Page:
Tanh Activation Function

Next, you will investigate the tanh activation function which outputs values between $-1$ and $1$, with a mean output of 0. This can help ensure that the output of a neural network layer remains centered around 0, making it useful for normalization purposes. Tanh is a smooth and continuous activation function, which makes it easier to optimize during the process of gradient descent.

Like the logistic activation function, the tanh function can be susceptible to the vanishing gradient problem, especially for deep neural networks with many layers. This is because the slope of the function becomes very small for large or small input values, making it difficult for gradients to propagate through the network.

Also, due to the use of exponential functions, tanh can be computationally expensive, especially for large tensors or when used in deep neural networks with many layers.

Here is how to apply tanh on a tensor and visualize it.

ReLU Activation Function

ReLU (Rectified Linear Unit) is another commonly used activation function in neural networks. Unlike the sigmoid and tanh functions, ReLU is a non-saturating function, which means that it does not become flat at the extremes of the input range. Instead, ReLU simply outputs the input value if it is positive, or 0 if it is negative.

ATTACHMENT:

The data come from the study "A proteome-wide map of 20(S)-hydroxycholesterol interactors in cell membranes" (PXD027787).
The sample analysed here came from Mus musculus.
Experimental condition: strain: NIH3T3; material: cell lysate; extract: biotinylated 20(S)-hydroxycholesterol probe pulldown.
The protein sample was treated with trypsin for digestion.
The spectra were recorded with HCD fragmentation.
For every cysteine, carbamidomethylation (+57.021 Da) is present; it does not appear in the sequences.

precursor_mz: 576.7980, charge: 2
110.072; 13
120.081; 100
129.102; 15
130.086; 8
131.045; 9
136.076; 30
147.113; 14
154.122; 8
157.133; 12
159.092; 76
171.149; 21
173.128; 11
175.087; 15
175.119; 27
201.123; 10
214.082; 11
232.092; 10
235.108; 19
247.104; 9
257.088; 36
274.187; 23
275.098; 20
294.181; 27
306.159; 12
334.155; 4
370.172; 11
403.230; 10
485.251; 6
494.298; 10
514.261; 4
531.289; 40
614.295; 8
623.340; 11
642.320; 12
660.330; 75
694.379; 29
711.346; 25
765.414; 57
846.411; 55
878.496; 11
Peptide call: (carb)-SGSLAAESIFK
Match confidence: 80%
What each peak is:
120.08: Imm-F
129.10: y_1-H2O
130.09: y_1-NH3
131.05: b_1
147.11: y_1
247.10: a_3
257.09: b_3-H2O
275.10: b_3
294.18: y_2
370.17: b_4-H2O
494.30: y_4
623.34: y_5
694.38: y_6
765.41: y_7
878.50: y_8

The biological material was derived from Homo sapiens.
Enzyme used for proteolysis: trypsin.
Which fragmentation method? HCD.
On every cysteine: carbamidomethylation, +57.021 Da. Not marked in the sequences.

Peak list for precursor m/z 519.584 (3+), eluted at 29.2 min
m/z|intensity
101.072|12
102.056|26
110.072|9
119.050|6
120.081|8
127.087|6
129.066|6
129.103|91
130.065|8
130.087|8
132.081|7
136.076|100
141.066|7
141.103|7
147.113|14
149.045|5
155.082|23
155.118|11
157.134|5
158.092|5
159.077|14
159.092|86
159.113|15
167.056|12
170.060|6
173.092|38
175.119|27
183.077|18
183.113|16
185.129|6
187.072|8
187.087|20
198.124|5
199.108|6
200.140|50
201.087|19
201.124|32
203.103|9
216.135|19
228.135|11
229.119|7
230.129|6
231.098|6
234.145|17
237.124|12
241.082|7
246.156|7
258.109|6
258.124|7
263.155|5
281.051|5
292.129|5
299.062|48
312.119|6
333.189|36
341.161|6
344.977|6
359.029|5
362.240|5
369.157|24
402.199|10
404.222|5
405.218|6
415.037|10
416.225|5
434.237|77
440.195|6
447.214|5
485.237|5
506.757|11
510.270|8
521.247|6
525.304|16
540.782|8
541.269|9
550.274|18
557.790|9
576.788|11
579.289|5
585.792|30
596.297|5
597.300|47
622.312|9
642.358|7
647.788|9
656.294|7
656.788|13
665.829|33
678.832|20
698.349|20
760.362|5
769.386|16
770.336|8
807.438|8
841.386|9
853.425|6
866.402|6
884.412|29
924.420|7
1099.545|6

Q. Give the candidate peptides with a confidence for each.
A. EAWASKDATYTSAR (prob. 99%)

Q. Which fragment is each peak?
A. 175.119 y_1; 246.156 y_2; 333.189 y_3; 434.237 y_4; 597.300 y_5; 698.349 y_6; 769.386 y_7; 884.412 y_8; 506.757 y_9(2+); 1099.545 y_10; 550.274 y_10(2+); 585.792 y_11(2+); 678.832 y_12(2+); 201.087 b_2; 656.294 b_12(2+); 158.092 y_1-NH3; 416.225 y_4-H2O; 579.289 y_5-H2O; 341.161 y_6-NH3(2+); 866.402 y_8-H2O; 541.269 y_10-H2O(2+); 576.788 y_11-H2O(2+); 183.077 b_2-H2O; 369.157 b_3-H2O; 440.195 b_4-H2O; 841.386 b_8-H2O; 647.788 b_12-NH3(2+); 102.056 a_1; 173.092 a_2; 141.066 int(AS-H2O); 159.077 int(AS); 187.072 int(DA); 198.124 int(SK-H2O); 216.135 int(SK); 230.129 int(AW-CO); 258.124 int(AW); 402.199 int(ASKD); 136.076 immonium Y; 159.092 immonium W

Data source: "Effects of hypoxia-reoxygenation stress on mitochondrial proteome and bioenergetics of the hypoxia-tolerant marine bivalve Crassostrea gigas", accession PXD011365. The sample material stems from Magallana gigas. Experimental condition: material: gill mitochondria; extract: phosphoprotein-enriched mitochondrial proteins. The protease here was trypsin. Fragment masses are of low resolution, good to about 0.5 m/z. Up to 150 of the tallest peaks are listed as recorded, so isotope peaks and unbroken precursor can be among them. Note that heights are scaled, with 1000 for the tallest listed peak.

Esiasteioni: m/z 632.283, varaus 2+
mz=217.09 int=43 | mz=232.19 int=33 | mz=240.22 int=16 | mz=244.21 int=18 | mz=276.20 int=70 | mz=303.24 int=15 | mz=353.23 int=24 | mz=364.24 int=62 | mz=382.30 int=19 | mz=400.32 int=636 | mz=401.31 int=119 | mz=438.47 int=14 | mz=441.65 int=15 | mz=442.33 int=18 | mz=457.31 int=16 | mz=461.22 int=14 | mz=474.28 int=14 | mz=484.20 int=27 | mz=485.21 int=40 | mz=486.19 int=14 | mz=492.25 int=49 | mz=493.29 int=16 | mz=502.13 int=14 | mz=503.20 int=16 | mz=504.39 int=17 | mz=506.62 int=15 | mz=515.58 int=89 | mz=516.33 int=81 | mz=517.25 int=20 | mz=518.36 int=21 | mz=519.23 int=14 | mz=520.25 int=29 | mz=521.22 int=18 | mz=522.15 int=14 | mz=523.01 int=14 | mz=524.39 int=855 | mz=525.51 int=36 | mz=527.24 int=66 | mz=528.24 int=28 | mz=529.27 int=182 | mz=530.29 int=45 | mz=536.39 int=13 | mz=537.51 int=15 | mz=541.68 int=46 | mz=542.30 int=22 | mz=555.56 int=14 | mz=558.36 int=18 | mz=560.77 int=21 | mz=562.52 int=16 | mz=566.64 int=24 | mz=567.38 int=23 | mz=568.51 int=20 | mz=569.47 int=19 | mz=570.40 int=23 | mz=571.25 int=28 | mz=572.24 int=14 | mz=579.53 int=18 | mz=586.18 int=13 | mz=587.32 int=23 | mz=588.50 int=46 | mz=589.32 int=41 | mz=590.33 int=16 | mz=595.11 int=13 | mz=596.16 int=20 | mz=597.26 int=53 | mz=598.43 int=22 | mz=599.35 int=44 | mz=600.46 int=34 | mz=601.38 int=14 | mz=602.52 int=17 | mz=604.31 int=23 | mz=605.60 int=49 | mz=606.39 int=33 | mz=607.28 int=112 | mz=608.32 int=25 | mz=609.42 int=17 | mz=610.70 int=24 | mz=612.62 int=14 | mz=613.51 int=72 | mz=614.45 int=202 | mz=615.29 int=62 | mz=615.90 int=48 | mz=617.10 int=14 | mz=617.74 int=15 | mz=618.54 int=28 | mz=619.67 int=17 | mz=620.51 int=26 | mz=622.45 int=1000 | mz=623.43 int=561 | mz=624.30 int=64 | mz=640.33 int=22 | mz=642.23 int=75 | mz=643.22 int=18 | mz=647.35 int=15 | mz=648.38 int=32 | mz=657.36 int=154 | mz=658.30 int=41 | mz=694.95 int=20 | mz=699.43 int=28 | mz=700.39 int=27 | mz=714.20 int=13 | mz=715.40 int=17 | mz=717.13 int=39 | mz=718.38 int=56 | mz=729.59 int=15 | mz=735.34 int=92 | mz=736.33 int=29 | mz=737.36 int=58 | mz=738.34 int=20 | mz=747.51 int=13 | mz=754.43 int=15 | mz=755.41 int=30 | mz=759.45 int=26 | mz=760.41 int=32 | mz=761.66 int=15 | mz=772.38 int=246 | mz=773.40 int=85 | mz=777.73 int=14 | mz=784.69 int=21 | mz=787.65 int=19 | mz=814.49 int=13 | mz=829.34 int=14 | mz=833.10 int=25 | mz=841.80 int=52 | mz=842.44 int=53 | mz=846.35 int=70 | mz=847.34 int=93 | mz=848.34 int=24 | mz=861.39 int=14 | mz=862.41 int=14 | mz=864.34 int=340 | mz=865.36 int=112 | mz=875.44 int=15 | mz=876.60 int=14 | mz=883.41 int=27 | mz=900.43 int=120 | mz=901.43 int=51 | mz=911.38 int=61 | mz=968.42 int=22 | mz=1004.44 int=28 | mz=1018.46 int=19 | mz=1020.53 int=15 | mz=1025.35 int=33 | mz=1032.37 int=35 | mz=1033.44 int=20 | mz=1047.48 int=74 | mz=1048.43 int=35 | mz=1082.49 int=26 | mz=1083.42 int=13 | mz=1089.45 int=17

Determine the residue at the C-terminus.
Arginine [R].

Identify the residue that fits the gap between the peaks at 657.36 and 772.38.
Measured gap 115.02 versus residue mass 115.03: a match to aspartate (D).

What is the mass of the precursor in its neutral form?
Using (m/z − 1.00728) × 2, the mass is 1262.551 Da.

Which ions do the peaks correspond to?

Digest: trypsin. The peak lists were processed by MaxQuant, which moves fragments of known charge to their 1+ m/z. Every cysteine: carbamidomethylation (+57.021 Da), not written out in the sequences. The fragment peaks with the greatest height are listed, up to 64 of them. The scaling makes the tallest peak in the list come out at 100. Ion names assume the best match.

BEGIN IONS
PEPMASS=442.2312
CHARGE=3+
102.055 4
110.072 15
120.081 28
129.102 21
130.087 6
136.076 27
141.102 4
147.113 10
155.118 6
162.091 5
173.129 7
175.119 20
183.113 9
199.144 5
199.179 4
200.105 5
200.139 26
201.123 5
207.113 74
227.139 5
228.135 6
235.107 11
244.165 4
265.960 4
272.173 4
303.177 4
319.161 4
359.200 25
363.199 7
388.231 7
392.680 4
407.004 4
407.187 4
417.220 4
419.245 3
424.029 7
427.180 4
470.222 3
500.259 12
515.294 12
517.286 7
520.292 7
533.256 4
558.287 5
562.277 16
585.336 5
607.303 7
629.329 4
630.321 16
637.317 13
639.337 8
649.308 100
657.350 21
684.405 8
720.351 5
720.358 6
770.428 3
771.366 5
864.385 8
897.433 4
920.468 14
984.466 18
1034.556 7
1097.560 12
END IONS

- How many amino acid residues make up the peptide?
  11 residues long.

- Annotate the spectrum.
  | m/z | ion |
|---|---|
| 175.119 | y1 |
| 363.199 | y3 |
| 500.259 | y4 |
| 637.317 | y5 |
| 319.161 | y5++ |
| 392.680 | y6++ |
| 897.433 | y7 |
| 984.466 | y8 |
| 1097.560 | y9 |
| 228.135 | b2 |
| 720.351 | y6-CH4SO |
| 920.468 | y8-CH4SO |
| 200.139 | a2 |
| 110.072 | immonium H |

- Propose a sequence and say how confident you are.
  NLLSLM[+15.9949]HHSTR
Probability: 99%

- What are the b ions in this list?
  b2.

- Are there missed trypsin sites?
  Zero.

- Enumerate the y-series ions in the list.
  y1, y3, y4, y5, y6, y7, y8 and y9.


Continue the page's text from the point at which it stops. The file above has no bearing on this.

This simple, piecewise linear function has several advantages over sigmoid and tanh activation functions. First, it is computationally more efficient, making it well-suited for large-scale neural networks. Second, ReLU has been shown to be less susceptible to the vanishing gradient problem, as it does not have a flattened slope. Plus, ReLU can help sparsify the activation of neurons in a network, which can lead to better generalization.

Here’s an example of how to apply the ReLU activation function to a PyTorch tensor x and plot the results.

Below is the complete code to print all the activation functions discussed above.

Exploring Activation Functions in a Neural Network

Activation functions play a vital role in the training of deep learning models, as they introduce non-linearity into the network, enabling it to learn complex patterns.

Let’s take the popular MNIST dataset, which consists of 70000 grayscale images in 28×28 pixels of handwritten digits. You’ll create a simple feedforward neural network to classify these digits, and experiment with different activation functions like ReLU, Sigmoid, Tanh, and Leaky ReLU.

Let’s create a NeuralNetwork class that inherits from nn.Module. This class has three linear layers and an activation function as an input parameter. The forward method defines the forward pass of the network, applying the activation function after each linear layer except the last one.